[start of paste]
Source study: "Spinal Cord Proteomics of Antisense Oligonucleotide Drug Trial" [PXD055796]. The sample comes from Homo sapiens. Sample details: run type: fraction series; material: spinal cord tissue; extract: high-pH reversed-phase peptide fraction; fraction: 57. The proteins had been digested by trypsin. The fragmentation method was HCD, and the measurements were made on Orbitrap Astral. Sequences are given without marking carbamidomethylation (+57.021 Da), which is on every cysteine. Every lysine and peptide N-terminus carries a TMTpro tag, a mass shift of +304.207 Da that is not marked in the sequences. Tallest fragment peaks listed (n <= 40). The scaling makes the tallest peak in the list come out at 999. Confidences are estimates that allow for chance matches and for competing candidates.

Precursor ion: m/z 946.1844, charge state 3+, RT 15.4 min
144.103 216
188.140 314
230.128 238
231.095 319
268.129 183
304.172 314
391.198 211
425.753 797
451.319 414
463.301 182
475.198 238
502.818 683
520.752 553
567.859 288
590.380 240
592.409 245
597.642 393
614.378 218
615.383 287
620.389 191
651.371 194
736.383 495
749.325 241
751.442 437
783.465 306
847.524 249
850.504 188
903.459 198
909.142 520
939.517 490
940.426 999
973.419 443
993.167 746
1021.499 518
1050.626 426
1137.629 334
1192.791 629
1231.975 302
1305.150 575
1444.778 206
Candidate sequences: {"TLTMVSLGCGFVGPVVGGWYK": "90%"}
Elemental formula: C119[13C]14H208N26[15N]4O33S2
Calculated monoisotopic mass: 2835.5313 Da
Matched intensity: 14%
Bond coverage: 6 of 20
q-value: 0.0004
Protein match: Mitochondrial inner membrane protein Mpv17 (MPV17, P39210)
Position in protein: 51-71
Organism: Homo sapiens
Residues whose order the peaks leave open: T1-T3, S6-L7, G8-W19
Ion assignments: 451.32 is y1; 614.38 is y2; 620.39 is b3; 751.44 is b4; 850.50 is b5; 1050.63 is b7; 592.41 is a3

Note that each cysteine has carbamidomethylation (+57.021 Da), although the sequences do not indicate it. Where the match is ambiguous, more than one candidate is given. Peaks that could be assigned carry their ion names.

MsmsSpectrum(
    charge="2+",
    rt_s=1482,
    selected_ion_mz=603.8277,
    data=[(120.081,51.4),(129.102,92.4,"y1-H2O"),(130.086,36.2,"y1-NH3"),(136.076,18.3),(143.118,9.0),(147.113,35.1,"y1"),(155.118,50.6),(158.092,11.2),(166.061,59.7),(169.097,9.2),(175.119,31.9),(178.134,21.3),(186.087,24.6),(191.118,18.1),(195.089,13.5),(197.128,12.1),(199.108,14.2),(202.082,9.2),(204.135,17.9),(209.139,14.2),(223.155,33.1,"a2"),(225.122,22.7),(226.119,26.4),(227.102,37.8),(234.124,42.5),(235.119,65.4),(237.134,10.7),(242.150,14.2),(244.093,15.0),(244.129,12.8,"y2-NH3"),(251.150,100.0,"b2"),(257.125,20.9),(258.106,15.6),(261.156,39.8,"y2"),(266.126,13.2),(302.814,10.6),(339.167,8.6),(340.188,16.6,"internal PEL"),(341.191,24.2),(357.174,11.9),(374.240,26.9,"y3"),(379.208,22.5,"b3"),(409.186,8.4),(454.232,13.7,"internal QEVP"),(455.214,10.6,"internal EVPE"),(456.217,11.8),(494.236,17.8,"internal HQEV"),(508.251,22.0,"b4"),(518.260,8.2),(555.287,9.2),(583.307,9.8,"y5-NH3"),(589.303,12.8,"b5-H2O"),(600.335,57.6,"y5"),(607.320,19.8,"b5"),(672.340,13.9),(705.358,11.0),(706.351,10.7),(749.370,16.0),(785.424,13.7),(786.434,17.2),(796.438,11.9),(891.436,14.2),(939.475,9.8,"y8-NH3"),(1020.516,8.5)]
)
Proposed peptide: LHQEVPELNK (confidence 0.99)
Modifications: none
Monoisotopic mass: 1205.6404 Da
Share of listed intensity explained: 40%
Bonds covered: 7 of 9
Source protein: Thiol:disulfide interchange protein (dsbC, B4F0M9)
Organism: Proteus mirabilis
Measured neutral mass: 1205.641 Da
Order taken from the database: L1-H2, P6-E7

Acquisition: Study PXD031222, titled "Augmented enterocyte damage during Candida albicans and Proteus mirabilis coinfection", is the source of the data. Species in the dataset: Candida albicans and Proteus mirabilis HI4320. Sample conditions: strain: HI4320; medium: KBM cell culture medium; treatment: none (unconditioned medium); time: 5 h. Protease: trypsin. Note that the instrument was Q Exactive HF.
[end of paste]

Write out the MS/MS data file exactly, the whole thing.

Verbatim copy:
Source study: "Spinal Cord Proteomics of Antisense Oligonucleotide Drug Trial" [PXD055796]. The sample comes from Homo sapiens. Sample details: run type: fraction series; material: spinal cord tissue; extract: high-pH reversed-phase peptide fraction; fraction: 57. The proteins had been digested by trypsin. The fragmentation method was HCD, and the measurements were made on Orbitrap Astral. Sequences are given without marking carbamidomethylation (+57.021 Da), which is on every cysteine. Every lysine and peptide N-terminus carries a TMTpro tag, a mass shift of +304.207 Da that is not marked in the sequences. Tallest fragment peaks listed (n <= 40). The scaling makes the tallest peak in the list come out at 999. Confidences are estimates that allow for chance matches and for competing candidates.

Precursor ion: m/z 946.1844, charge state 3+, RT 15.4 min
144.103 216
188.140 314
230.128 238
231.095 319
268.129 183
304.172 314
391.198 211
425.753 797
451.319 414
463.301 182
475.198 238
502.818 683
520.752 553
567.859 288
590.380 240
592.409 245
597.642 393
614.378 218
615.383 287
620.389 191
651.371 194
736.383 495
749.325 241
751.442 437
783.465 306
847.524 249
850.504 188
903.459 198
909.142 520
939.517 490
940.426 999
973.419 443
993.167 746
1021.499 518
1050.626 426
1137.629 334
1192.791 629
1231.975 302
1305.150 575
1444.778 206
Candidate sequences: {"TLTMVSLGCGFVGPVVGGWYK": "90%"}
Elemental formula: C119[13C]14H208N26[15N]4O33S2
Calculated monoisotopic mass: 2835.5313 Da
Matched intensity: 14%
Bond coverage: 6 of 20
q-value: 0.0004
Protein match: Mitochondrial inner membrane protein Mpv17 (MPV17, P39210)
Position in protein: 51-71
Organism: Homo sapiens
Residues whose order the peaks leave open: T1-T3, S6-L7, G8-W19
Ion assignments: 451.32 is y1; 614.38 is y2; 620.39 is b3; 751.44 is b4; 850.50 is b5; 1050.63 is b7; 592.41 is a3

Note that each cysteine has carbamidomethylation (+57.021 Da), although the sequences do not indicate it. Where the match is ambiguous, more than one candidate is given. Peaks that could be assigned carry their ion names.

MsmsSpectrum(
    charge="2+",
    rt_s=1482,
    selected_ion_mz=603.8277,
    data=[(120.081,51.4),(129.102,92.4,"y1-H2O"),(130.086,36.2,"y1-NH3"),(136.076,18.3),(143.118,9.0),(147.113,35.1,"y1"),(155.118,50.6),(158.092,11.2),(166.061,59.7),(169.097,9.2),(175.119,31.9),(178.134,21.3),(186.087,24.6),(191.118,18.1),(195.089,13.5),(197.128,12.1),(199.108,14.2),(202.082,9.2),(204.135,17.9),(209.139,14.2),(223.155,33.1,"a2"),(225.122,22.7),(226.119,26.4),(227.102,37.8),(234.124,42.5),(235.119,65.4),(237.134,10.7),(242.150,14.2),(244.093,15.0),(244.129,12.8,"y2-NH3"),(251.150,100.0,"b2"),(257.125,20.9),(258.106,15.6),(261.156,39.8,"y2"),(266.126,13.2),(302.814,10.6),(339.167,8.6),(340.188,16.6,"internal PEL"),(341.191,24.2),(357.174,11.9),(374.240,26.9,"y3"),(379.208,22.5,"b3"),(409.186,8.4),(454.232,13.7,"internal QEVP"),(455.214,10.6,"internal EVPE"),(456.217,11.8),(494.236,17.8,"internal HQEV"),(508.251,22.0,"b4"),(518.260,8.2),(555.287,9.2),(583.307,9.8,"y5-NH3"),(589.303,12.8,"b5-H2O"),(600.335,57.6,"y5"),(607.320,19.8,"b5"),(672.340,13.9),(705.358,11.0),(706.351,10.7),(749.370,16.0),(785.424,13.7),(786.434,17.2),(796.438,11.9),(891.436,14.2),(939.475,9.8,"y8-NH3"),(1020.516,8.5)]
)
Proposed peptide: LHQEVPELNK (confidence 0.99)
Modifications: none
Monoisotopic mass: 1205.6404 Da
Share of listed intensity explained: 40%
Bonds covered: 7 of 9
Source protein: Thiol:disulfide interchange protein (dsbC, B4F0M9)
Organism: Proteus mirabilis
Measured neutral mass: 1205.641 Da
Order taken from the database: L1-H2, P6-E7

Acquisition: Study PXD031222, titled "Augmented enterocyte damage during Candida albicans and Proteus mirabilis coinfection", is the source of the data. Species in the dataset: Candida albicans and Proteus mirabilis HI4320. Sample conditions: strain: HI4320; medium: KBM cell culture medium; treatment: none (unconditioned medium); time: 5 h. Protease: trypsin. Note that the instrument was Q Exactive HF.